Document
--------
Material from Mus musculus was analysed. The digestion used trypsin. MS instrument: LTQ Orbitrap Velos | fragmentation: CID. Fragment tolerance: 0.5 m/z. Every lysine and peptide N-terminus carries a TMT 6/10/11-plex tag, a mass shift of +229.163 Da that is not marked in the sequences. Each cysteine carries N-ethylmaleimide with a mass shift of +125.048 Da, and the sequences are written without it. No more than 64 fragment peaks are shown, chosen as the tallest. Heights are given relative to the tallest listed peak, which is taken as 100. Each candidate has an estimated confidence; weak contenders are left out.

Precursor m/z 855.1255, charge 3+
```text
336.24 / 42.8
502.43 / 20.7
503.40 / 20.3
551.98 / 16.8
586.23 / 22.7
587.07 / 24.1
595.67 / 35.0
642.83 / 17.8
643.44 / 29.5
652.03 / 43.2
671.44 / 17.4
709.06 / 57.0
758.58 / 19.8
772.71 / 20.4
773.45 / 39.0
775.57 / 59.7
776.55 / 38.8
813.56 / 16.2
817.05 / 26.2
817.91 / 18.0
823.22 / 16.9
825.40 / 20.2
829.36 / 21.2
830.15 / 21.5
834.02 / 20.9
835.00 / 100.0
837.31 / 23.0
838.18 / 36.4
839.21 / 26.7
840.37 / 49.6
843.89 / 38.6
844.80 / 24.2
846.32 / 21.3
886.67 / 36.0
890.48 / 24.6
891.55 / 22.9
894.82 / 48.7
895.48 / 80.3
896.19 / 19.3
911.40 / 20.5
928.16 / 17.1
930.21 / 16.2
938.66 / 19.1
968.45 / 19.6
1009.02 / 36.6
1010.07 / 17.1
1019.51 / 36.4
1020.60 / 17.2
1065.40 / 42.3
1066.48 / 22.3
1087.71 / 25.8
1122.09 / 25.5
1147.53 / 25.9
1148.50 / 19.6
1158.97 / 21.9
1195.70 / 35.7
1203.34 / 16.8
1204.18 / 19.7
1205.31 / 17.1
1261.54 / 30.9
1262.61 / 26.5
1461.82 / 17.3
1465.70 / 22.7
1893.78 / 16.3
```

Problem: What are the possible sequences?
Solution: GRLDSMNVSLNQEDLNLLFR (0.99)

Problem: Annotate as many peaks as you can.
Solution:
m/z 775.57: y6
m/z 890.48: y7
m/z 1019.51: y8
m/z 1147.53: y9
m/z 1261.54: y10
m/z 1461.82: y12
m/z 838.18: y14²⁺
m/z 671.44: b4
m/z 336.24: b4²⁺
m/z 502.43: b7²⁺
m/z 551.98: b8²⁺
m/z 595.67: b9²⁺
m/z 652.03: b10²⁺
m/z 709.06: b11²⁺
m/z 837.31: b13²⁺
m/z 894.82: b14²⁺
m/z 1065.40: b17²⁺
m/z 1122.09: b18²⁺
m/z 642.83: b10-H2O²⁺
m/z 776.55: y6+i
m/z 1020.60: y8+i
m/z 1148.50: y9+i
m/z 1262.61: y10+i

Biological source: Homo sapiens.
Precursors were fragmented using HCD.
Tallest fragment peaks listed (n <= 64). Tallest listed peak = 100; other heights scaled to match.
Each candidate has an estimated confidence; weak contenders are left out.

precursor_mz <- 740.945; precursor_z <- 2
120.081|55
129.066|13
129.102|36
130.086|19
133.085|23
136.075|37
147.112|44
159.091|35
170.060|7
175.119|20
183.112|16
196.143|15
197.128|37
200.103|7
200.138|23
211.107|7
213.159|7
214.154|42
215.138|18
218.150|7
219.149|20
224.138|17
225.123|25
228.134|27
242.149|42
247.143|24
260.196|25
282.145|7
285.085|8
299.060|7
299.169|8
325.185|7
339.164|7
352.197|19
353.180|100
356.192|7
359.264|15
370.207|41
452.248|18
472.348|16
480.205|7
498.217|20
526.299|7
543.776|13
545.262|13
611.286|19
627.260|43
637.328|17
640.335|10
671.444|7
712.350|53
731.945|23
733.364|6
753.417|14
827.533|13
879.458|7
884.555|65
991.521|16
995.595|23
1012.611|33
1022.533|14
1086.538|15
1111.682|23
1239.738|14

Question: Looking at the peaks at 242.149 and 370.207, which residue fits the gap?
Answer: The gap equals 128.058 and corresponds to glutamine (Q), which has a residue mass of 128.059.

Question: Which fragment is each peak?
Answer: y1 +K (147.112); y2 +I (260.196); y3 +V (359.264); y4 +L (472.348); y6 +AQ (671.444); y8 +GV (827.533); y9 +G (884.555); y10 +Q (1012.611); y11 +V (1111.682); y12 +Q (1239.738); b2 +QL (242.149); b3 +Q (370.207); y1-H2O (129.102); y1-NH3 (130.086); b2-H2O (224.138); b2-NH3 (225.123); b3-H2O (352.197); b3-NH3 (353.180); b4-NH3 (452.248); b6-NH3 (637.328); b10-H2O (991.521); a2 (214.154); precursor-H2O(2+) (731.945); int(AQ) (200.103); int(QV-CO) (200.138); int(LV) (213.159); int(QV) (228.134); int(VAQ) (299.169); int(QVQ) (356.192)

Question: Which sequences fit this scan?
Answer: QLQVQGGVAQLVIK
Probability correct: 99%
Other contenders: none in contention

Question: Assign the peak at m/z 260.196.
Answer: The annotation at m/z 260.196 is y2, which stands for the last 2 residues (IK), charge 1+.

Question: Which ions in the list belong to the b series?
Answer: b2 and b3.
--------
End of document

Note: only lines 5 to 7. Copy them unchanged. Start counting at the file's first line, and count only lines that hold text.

502.43 / 20.7
503.40 / 20.3
551.98 / 16.8